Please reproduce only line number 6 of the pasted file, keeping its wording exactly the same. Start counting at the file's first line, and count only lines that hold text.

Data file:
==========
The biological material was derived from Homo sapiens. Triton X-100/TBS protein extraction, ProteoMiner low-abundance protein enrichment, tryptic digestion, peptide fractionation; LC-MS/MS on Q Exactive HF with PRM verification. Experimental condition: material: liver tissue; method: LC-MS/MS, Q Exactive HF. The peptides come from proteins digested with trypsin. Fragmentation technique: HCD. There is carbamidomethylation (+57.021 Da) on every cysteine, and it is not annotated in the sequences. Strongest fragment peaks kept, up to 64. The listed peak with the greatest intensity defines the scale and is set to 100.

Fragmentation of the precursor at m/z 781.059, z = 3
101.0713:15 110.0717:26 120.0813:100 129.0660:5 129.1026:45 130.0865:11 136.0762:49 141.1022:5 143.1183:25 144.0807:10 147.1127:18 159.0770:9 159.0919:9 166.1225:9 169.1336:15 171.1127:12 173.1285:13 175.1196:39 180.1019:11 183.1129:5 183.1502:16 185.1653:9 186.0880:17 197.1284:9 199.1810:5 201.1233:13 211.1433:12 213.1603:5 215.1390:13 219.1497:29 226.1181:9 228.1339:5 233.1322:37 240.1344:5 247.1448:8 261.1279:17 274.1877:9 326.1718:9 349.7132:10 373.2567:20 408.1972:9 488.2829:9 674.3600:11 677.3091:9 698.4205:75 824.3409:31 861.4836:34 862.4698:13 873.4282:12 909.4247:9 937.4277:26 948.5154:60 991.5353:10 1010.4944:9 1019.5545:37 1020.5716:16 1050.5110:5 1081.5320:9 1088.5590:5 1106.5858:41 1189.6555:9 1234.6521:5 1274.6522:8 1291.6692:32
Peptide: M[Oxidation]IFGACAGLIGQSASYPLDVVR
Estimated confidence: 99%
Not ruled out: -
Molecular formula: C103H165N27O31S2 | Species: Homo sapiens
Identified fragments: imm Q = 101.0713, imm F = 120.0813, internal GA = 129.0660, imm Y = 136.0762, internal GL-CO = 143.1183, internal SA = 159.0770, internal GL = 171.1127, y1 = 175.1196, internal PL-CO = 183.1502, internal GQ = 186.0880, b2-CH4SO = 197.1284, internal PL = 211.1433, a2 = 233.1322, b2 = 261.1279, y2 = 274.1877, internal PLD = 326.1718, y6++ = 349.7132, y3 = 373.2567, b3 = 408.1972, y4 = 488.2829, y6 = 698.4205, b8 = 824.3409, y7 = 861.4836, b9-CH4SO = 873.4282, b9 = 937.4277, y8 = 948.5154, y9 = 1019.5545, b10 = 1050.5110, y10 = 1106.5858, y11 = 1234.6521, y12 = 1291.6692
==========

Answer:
Not ruled out: -